February 17, 2017

This week I have appeared in national print and online media in a story about my fiction writing journey, and more specifically how and why I’m walking the line between fact and fiction.

I have been writing people’s stories my whole life, and for the past 17+ years I’ve been helping others tell their stories through the media advisory and training section of my media company.

I give several tips when they talk to a journalist, these are specifically for a print interview:

  • Be prepared
  • Keep your story concise
  • Know what you want to say, and stick to the point
  • Be careful about speaking ‘off the record’ as it is not always the case
  • Be in a relaxed and comfortable environment, free of interruptions
  • Prepare notes or background information, sometimes a journalist will ask for extra information and this is a good way to provide it
  • Most importantly, speak to someone who you can trust and establish boundaries – this is your story, so you get to call the shots
  • Understand that you will generally not get an opportunity to edit or proof-read your story before it goes to print

Since publishing my debut bestseller in 2013, a crime fiction novel Write About Me inspired by the disappearance of my cousin Ursula Barwick in 1987, and three more novels since then, I have been on the other side of the phone, microphone and camera and asked to tell my story many times. It has given me a much deeper insight into what it’s like for all the people I advise to put themselves out into the public arena and share their story.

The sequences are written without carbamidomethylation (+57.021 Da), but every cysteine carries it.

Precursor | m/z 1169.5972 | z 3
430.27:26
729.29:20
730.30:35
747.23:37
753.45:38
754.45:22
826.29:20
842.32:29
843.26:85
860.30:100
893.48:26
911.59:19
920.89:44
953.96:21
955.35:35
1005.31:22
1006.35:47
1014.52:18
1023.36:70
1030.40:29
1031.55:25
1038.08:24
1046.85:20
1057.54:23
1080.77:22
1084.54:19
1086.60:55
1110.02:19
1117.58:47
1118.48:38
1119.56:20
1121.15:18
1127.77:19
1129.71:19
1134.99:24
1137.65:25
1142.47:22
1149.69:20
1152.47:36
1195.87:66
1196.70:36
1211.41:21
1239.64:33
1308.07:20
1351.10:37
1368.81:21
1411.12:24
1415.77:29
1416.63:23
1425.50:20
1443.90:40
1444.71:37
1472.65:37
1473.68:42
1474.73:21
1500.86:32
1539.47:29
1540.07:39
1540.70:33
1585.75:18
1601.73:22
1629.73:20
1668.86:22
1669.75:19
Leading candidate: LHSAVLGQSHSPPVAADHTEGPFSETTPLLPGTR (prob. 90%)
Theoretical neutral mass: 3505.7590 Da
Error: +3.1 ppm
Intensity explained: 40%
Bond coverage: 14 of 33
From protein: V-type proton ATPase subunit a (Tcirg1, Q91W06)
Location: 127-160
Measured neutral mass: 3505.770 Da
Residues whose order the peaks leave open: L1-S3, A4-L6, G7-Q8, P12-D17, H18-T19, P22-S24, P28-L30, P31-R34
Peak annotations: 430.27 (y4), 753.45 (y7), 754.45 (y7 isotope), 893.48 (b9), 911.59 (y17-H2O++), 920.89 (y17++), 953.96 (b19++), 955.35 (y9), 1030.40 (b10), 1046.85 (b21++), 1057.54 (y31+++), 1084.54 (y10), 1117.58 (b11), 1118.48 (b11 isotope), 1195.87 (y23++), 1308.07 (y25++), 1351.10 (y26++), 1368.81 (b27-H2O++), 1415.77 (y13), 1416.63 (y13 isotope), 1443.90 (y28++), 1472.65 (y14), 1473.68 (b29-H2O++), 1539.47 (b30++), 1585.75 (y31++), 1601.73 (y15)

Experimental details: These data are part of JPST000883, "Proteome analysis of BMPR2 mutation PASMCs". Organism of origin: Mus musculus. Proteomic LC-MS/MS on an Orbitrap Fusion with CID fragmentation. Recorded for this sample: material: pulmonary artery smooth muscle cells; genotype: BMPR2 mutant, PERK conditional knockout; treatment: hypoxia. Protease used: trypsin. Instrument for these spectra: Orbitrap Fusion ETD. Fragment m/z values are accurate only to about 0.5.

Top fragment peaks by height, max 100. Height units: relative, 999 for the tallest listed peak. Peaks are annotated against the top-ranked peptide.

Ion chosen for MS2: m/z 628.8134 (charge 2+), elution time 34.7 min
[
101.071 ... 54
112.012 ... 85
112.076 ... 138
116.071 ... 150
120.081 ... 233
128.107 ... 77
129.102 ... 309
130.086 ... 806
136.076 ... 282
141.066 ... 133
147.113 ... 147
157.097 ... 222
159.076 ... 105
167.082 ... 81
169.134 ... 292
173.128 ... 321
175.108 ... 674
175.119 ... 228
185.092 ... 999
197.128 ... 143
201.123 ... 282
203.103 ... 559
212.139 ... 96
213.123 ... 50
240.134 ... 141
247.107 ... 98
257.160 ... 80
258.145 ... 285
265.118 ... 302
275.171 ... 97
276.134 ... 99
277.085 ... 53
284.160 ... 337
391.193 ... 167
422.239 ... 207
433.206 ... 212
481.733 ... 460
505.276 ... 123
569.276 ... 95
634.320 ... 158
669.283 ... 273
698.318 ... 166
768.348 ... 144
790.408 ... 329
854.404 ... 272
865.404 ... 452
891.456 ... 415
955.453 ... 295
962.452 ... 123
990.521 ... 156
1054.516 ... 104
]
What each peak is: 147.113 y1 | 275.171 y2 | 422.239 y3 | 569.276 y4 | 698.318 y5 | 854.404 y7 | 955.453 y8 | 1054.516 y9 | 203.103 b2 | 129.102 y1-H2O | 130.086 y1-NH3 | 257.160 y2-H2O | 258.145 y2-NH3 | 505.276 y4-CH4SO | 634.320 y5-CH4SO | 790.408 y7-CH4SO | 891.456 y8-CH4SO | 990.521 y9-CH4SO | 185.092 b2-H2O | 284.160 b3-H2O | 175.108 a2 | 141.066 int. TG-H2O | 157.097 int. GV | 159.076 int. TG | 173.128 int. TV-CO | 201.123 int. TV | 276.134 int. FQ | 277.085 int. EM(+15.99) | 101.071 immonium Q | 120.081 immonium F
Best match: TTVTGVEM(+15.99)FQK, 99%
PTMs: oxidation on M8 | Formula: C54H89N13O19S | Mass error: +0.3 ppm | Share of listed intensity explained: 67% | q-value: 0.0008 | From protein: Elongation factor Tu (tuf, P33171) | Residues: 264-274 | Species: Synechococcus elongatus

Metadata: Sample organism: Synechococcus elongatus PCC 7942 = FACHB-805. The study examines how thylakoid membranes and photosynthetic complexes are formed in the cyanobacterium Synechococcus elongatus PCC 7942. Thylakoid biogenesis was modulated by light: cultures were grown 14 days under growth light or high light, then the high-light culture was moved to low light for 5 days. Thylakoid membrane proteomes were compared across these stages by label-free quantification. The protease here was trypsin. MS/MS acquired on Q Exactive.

I must admit I don’t always follow my own script. I am not concise and I don’t always stick to the point. But one thing I always do, I make sure I know who I’m speaking to and only accept interviews with journalists I feel comfortable with and who I know will respect the intricacies and sensitivities of my writing journey.

Media relationships

My story this week was written by Lyndal Reading from The Weekly Times. We have known each other for around 17 years through our media careers, and have a long-held respect for each other’s writing and the different directions our careers have taken. Lyndal has worked her way through newsrooms to be a senior journalist and Business Editor. Our relationship is built on trust and an understanding of news and reporting accurately and with heart.

Although we’ve kept in sporadic touch, we haven’t seen each other for a very long time. When she asked if I would be happy to share my story with her, I didn’t hesitate. We met in the beautiful location of Narooma, and it was like we’d seen each other only yesterday. Lyndal had read my books and was interested in how I could go from writing fact to fiction.

For a while I stuck to my own tips but by the end of the interview I had given her a long, complicated, layered account of wearing my media hat during the day and entering the fiction world at night and on the sidelines of country cricket ovals on weekends. Throw in there my passion for being a Daniel Morcombe Foundation ambassador and an advocate for the National Missing Persons Coordination Centre.

When the questions turn to my search for Ursula, that’s when I really get bogged down. It is not easy for me to be concise when I have so many different emotions wrapped up with missing Ursula. Lyndal certainly had her work cut out for her in putting all this into one story.

I worried about how she would sift through the many different directions I took during our interview, but when I read her story, I felt so proud of this path I am on. Her fresh perspective on how my life has changed since publishing Write About Me inspires so much fresh enthusiasm and hope for Ursula and for missing persons in general.

She has captured so many important aspects of my fiction writing, and gets to the heart of why I write. Writing crime fiction allows me to escape into the minds of my fictional characters and step away from my own reality. Fiction allows me to keep people turning the page then leave them with a deeper understanding of what the word ‘missing’ really means.

  • To find out more about the fictional world I live in, visit my author website HERE